Tag Archives: Dance

Closer Look: Jin Xing, China’s first transgender woman


I was born in China. It is in China I must be reborn as a woman.

Jin Xing was the first transgender person to undergo sex reassignment surgery in China with government approval, and the first whose sex change was officially recognized by the Chinese government.

As a boy, Jin had an affinity for dancing and soon became a ballet dancer. At nine, Jin began performing in a prestigious troupe that was part of the People’s Liberation Army – ballet has long been considered a valuable propaganda tool – and serving as a soldier. By the age of 17 Jin was the number one male dancer in China, and had risen through the ranks to become a sergeant.

At the age of 19, she started set off to start from scratch as a dancer in New York. Jin, a major celebrity in China, was nobody in New York in the nineties. But that didn’t stop her. She studied modern dance with Martha Graham, Merce Cunningham and Jose Limon. News of her successes in New York reached Beijing, and she was promoted to colonel even though she was not serving. Her career took her to Rome, where she learned Italian, and she toured Europe before deciding that sex reassignment was the right thing for her.

Jin Xing training as a PLA solder, age 9 | image from hollywoodreporter

When I was six years old, I thought I should be a woman. I myself knew something was wrong, but I didn’t know what was wrong or what was mistaken.


Jin Xing in New York in the 1990s | image from hollywoodreporter

During her years in New York, Jin began to explore gender and sexuality. She considered the possibility she was homosexual. But at that time, homosexuality was still illegal in China, and considered a mental disorder. Similarly, very few Chinese people had undergone any kind of sex reassignment and none had been recognised by the state. This was a new idea to Jin, but America had opened her eyes to new things:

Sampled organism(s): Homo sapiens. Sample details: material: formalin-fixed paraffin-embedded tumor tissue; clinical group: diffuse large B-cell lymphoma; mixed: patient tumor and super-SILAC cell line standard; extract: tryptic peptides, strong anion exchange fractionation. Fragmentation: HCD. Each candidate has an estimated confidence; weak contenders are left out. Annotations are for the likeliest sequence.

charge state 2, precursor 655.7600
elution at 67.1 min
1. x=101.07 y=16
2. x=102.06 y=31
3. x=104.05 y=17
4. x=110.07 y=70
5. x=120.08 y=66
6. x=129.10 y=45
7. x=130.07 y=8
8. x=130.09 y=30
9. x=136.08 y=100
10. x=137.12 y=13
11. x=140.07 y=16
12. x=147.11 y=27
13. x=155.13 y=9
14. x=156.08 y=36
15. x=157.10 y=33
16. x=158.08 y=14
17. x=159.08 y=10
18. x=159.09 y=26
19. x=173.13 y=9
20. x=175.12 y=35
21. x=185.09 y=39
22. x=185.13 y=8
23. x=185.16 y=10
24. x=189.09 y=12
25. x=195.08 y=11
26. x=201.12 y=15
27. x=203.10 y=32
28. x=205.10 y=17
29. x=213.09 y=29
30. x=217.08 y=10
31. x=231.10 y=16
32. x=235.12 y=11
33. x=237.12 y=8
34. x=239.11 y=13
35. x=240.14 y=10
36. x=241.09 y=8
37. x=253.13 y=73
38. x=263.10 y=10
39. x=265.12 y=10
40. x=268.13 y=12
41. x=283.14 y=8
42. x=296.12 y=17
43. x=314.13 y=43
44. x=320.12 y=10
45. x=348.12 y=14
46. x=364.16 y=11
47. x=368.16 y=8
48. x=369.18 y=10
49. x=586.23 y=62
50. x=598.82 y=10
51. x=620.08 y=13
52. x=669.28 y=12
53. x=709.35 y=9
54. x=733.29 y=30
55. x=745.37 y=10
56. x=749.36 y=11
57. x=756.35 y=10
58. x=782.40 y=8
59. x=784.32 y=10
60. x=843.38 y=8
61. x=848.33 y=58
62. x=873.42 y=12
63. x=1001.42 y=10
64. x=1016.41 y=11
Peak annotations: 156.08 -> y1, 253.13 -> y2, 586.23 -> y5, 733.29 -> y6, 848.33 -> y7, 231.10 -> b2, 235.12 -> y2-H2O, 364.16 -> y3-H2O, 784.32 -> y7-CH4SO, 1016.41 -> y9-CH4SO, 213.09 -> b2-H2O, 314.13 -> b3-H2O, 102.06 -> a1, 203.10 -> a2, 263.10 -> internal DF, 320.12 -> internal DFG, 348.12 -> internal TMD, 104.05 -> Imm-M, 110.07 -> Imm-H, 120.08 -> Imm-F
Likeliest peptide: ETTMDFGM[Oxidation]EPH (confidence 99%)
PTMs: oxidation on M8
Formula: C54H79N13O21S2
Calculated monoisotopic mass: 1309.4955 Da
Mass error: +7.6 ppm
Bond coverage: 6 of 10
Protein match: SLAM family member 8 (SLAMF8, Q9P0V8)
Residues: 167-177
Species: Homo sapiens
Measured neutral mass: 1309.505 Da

I discovered words — transsexual, transgender. I said, ‘OK, I belong to that small island.’ Then I started researching.

Jin underwent three surgeries in 1995, aged 28. She emerged from the last surgery, which lasted 16 hours, to tell her father: “Your son has become your daughter.” In reply, he told Jin: “Twenty years ago, I looked at you and wondered, I have a son but he looks like a girl. So 28 years later, you’ve found yourself. Congratulations.”

Since her sex change, Jin has started a dance company in Shanghai, adopted three children, married, and begun presenting her own hugely popular television talk show, The Jin Xing Show, on the basis which she had gained the nickname “Poison Tongue”. She’s often billed as the Chinese Oprah. But she is so much more than that.

With her celebrity status, Jin Xing has brought attention to LGBTQ+ issues and the difficulties faced by the LGBTQ+ community, who struggle against social stigma and legal discrimination. She is loved as a beacon of hope by young people across China.

I don’t want to change the world… I just want to be myself.

Read on

Meet the Oprah of China, Who Happens to Be Transgender, THR

Jin Xing: China’s sex-change pioneer, CNN

Behind the Spotlights of Transgender China, Whats On Weibo

The Chinese New Year: Nutcracker, China style

National Ballet of China’s The Chinese New Year, a Chinese adaptation of the Christmas classic The Nutcracker, is without a doubt the most extravagant celebration of the national holiday that anyone could hope for. Using the original Tchaikovsky score, this version was choreographed in 2010.


One wonders how Petipa and Tchaikovsky would feel about The Dance of the Toffee Hawthorns or the Peg-Top, among others, but overall The Chinese New Year is an admirable ode to both a western ballet classic and to Chinese culture. Mostly, it is a fun way to spend a cold evening in the run up to Spring Festival.


N.B. This is just a 100 word extract from a longer review published by Bachtrack. Please click here to read the full review in English.

Please click on the images to enlarge. All images © Shi Ren


National Ballet of China: Preserving the Romance of Giselle (Chinese translation)

Unlike some contemporary Giselle being performed in the West, National Ballet of China’s version harks back to the delicacy and romance of the 1841 original. The choreography performed at Beijing’s NCPA last Friday was strikingly beautiful, wonderfully capturing the profound emotion of the piece.

© Shi Ren